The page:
We would also like to clarify that all patients underwent an magnetic resonance imaging (MRI) prior to radical prostatectomy in our cohort, thereby providing the most accurate preoperative clinical stage possible and almost eliminating the possibility of misattribution of stage. This is in stark contrast to the western world where MRI and bone scan is not even recommended for low risk disease and AS is recommended based on prostate biopsy findings, prostate-specific antigen, and clinical examination alone.[5] A misattribution of grade indeed is very much possible due to sampling errors and pathological misinterpretation and is the very reason why we recommend caution in implementing AS protocols in India. While we agree that targeted biopsy can definitely eliminate sampling errors, its use is currently limited due to factors related to accessibility and cost. As acknowledged as a limitation in our manuscript, in our cohort, a large proportion of the biopsies were performed outside our center and only the slides were reviewed by our pathologists. Hence, it was not possible to standardize biopsy protocols and implement targeted biopsy in every case. We would also like to clarify that all cases were performed by a single surgical team led by a single surgeon at a single institution. The second institution mentioned is the current affiliation of the first author and not the place where this study was conducted.

Financial support and sponsorship: Nil.

Conflicts of interest: There are no conflicts of interest.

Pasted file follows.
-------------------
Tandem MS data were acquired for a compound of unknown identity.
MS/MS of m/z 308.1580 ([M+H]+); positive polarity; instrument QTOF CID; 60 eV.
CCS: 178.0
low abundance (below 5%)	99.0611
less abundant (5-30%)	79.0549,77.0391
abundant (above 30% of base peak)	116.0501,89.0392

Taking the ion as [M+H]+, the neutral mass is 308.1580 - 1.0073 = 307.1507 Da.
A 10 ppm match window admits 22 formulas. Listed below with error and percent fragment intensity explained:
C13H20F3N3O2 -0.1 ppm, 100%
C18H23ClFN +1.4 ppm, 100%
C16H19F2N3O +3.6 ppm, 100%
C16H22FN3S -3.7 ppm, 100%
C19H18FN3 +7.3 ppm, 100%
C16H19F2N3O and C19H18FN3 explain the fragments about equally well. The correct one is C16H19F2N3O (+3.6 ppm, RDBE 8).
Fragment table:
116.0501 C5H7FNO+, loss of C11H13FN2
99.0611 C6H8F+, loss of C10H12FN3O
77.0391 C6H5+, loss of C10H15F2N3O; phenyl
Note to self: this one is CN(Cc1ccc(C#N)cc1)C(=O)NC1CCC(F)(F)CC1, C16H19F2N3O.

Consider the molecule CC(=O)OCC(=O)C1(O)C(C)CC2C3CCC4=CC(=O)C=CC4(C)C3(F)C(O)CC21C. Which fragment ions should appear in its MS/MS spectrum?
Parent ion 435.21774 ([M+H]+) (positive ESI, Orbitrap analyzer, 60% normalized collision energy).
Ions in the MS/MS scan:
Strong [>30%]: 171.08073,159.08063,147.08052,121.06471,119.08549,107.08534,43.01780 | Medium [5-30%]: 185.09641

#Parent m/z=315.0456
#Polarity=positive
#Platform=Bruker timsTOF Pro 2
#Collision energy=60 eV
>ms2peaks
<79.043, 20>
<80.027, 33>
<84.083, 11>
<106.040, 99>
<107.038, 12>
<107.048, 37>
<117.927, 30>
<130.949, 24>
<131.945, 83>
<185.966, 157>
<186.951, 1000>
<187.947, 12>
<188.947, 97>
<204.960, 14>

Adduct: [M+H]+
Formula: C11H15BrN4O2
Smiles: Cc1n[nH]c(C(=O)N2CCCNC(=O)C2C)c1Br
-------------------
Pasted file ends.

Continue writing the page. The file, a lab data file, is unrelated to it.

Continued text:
References

1Singh S, Patil S, Tamhankar AS, Ahluwalia P, Gautam G. Low-risk prostate cancer in India: Is active surveillance a valid treatment option? Indian J Urol 2020;36:184-90.
2Mohler JL, Antonarakis ES, Armstrong AJ, D'Amico AV, Davis BJ, Dorff T, et al. PCa, version 2.2019, NCCN clinical practice guidelines in oncology. J Natl Comp Cancer Netw 2019;17:479-505.
3Briganti A, Fossati N, Catto JW, Cornford P, Montorsi F, Mottet N, et al. Active surveillance for low-risk prostate cancer: The European association of urology position in 2018. Eur Urol 2018;74:357-68.
4Bekelman JE, Rumble RB, Chen RC, Pisansky TM, Finelli A, Feifer A, et al. Clinically localized prostate cancer: ASCO clinical practice guideline endorsement of an American Urological Association/American society for radiation oncology/society of urologic oncology guideline. J Clin Oncol 2018;36:3251-8.
5Stabile A, Giganti F, Rosenkrantz AB, Taneja SS, Villeirs G, Gill IS, et al. Multiparametric MRI for prostate cancer diagnosis: Current status and future directions. Nat Rev Urol 2020;17:41-61.